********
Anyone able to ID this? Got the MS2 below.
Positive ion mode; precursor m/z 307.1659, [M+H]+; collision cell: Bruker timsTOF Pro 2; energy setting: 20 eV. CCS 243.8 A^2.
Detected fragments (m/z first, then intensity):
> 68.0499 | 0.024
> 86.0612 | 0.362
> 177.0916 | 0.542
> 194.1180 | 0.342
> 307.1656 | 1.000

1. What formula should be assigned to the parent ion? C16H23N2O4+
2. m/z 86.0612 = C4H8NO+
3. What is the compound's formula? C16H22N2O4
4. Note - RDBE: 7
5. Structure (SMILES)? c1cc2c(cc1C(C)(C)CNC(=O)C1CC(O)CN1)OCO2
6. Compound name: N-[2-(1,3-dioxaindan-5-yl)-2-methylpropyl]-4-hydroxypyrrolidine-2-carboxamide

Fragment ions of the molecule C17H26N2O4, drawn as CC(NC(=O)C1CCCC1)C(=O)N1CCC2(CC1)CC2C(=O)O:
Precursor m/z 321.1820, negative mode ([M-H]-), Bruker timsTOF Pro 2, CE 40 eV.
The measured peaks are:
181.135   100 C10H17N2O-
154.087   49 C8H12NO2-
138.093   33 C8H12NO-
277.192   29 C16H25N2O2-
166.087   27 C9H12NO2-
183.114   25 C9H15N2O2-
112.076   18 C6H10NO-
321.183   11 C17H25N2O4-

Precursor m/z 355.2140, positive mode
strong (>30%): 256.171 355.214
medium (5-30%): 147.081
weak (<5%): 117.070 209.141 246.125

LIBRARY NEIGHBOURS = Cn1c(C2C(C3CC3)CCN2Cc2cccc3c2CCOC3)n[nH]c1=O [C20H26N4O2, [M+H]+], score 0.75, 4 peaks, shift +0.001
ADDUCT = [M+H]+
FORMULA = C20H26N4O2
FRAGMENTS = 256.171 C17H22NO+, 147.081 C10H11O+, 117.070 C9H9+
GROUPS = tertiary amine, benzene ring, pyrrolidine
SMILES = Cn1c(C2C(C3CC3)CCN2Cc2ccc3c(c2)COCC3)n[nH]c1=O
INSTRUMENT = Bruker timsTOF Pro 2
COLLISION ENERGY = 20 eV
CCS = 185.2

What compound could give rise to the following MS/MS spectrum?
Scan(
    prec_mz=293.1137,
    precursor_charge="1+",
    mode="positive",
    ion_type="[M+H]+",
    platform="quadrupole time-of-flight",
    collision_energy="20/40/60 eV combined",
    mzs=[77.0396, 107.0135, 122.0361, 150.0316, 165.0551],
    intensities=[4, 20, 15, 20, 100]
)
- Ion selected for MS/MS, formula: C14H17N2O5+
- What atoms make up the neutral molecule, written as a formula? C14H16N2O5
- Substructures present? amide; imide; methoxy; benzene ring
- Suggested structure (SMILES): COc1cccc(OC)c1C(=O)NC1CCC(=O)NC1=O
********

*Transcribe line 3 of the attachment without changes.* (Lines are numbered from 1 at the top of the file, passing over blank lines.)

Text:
Detected fragments (m/z first, then intensity):